Blair puts pressure on ice in race for Olympic first A BONNIE GOOD SHOW

February 01, 1994|By Mike Preston | Mike Preston,Sun Staff Writer

MILWAUKEE — Milwaukee--So here are the Winter Olympics, and here is its queen.

Watch her closely when she hurtles through the turns, keeping low, body level, left foot slicing straight ahead on the rock-hard ice. Watch her glide on the straightaways.

Watch her fend off the pressure of being the favorite to win the 500- and 1,000-meter races. Those would earn her fourth and fifth Olympic gold medals, surpassing swimmer Janet Evans, diver Pat McCormick and sprinter Evelyn Ashford, who are the only American women with four.

History again waits for Bonnie Blair.

"Her chances of winning two events are excellent, her chances of winning one are great," said U.S. Olympic speed skater Chantal Bailey, who will compete in the 5,000 meters. "We're not talking about another speed skater, we're talking about Bonnie Blair."

The Bonnie Blair. Winner of the 500 and 1,000 events in the 1992 Albertville Games. Winner of the gold in the 500 and a bronze in the 1,000 in the 1988 Games in Calgary. The only woman to win the 500 in consecutive Olympics. Recipient of the 1992 Sullivan Award, presented annually to the nation's top amateur athlete by the Amateur Athletic Association.

America may be sending its best team ever to the Winter Games, but it's Blair, 29, who is the star attraction. Nancy Kerrigan and Tonya Harding will draw the headlines, but the Olympics are bigger than that. They're about competition, spirit and medals.

And athletes such as Bonnie Blair.

"Neither age nor time has slowed her down," said Bailey. "In some areas of Europe, she could rate as high as Michael Jordan."

In Milwaukee or her native Champaign, Ill., a quick trip by Blair to the grocery store can become an unplanned autograph session. Blair spent the first four months after the 1992 Games keeping a hectic pace with speaking engagements, autograph sessions and commercial work.

She represents a half-dozen companies, including McDonald's and Oakley sunglasses.

But once the two-year Olympic cycle was established, Blair decided to go for more gold.

"At the time, I looked at athletes like Jimmy Connors and Carl Lewis, who were at the top of their sports and still loved what they were doing," Blair said. "I'm the same. I really don't have anything to gain. I've received gold medals, and that's the top. But I love the sport and the people in it, and the training isn't so bad."

It's not great, either.

"I've probably struggled more with that this year than anything else," Blair said. "Put everything aside, go to the rink, come back, eat lunch, lay on the couch, go back to the rink again or do whatever your next workout is, come back home, eat dinner, watch TV, go to bed."

Nick Thometz, Blair's coach, said: "She's been doing the same thing for so long that motivation can be a problem."

But that's what separates Blair from other speed skaters. She has the ability to focus on what is directly in front of her without being distracted by what lies ahead.

Look back at the U.S. Olympic trials last month.

Blair was easily the best of a mediocre field in the 500, 1,000 and 1,500, but she pushed herself to track records in eight of her nine races.

"I'm the one that really puts the pressure on myself and tries to really push it," Blair said. "That gun goes off, and I just want to go."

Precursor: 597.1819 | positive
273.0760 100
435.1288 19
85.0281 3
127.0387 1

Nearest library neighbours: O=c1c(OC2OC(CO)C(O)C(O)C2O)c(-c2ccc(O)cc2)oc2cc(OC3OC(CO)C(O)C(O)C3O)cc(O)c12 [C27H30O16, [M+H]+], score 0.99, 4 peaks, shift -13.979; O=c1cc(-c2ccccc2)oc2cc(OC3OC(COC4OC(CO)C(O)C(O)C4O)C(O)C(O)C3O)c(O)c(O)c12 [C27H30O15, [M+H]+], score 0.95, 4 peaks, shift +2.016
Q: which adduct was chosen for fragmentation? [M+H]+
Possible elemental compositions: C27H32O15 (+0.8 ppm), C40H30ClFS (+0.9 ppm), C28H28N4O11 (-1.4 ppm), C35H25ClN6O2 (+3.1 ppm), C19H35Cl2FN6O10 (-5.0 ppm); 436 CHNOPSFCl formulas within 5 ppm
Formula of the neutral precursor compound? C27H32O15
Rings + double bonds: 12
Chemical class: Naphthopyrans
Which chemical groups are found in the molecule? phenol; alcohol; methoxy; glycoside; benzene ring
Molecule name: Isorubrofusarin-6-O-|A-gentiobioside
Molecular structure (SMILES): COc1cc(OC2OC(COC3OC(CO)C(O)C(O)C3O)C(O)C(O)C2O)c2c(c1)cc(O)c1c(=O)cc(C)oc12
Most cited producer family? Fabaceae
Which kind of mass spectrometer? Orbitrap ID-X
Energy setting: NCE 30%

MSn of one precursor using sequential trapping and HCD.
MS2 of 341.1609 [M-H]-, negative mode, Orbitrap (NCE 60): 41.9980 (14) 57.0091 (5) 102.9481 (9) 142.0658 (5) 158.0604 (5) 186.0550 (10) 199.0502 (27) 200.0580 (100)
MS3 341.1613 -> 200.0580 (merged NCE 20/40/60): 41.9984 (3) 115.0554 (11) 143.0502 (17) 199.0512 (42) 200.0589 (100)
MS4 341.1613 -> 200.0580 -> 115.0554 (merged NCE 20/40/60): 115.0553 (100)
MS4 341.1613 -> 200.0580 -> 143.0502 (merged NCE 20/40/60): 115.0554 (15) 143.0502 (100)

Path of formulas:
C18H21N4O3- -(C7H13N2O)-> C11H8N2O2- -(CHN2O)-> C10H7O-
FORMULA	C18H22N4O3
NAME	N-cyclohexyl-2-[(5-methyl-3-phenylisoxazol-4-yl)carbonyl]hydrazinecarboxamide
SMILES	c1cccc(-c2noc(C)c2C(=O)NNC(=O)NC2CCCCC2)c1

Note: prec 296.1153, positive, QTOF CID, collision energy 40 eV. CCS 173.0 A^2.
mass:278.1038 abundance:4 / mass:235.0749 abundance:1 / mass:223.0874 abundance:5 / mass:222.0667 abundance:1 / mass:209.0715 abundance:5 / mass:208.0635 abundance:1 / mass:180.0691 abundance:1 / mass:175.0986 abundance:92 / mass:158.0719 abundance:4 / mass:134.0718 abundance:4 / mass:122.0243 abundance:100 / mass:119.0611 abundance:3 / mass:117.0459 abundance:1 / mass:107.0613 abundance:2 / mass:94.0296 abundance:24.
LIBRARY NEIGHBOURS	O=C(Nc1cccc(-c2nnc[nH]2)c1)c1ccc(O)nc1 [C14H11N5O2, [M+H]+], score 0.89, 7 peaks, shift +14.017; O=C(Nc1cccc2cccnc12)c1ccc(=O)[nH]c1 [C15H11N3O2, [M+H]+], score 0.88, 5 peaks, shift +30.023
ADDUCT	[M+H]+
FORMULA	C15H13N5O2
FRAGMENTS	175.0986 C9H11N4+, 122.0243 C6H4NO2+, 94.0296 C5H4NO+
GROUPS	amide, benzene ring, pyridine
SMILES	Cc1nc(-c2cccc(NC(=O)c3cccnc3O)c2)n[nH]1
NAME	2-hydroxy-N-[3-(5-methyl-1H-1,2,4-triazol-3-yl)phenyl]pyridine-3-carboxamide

Faster, always faster.

As recently as a year ago, Blair feared she might have been losing the skills that had made her the world's top sprinter.

She finished no better than second in four races at the 1993 World Sprint Championships, and she was second overall behind her rival, China's Ye Qiaobo.

"I just didn't feel that quickness, and I was beginning to feel, 'Well, maybe I am getting old,' " she said.

Blair tried to work out a new training plan with her then-coach, Peter Mueller, but the two couldn't agree on the best approach. Blair switched to Thometz, who changed her weight program last summer and shifted the emphasis from heavy endurance and strength training to regaining her quickness.

Thometz also found that Blair's intense competitive desire was beginning to work against her.

"A big thing that we've been trying to work on is getting her to relax in her 500 meters specifically, because that's where she was having the most difficulty this fall," said Thometz, a three-time Olympian. "I'm trying to almost tone her down a little bit and have her relax, because the second you start rushing things, the slower you usually go."

The speed and power are back to pre-1988 proportions.

"I'm right where I want to be at this point," Blair said. "And if I work on a few technical flaws, I should skate even faster."


"Well, I'm not perfect, you know," she said with a blush.


Blair was 19 when she competed in her first Olympics, finishing eighth in the 500 meters at the 1984 Games in Sarajevo. Four years later, she set a world's record in the 500 meters with a time of 39.10 seconds.

It has been quite a ride to fame for Blair, whose father owned a concrete business. She began skating at age 2, and is the youngest of six children from a speed skating family. All but one became a champion.

But Blair became the best, and this woman with a dry wit and a Midwest twang has a way of attracting people -- and medals.

There's still one more date with history.

"The training, the mind, the technical aspect -- there's so many things where everything has to come together as one," she said. "We're just going to take it one race at a time."


Starting today and running up to the opening ceremonies on eb. 12, The Sun looks ahead to the Winter Olympics with a series of articles previewing the Games.

Tomorrow: They come from Minnesota and Maine, college campuses and the fringes of pro hockey. For one last time, the

Americans are in search of a "Miracle on Ice."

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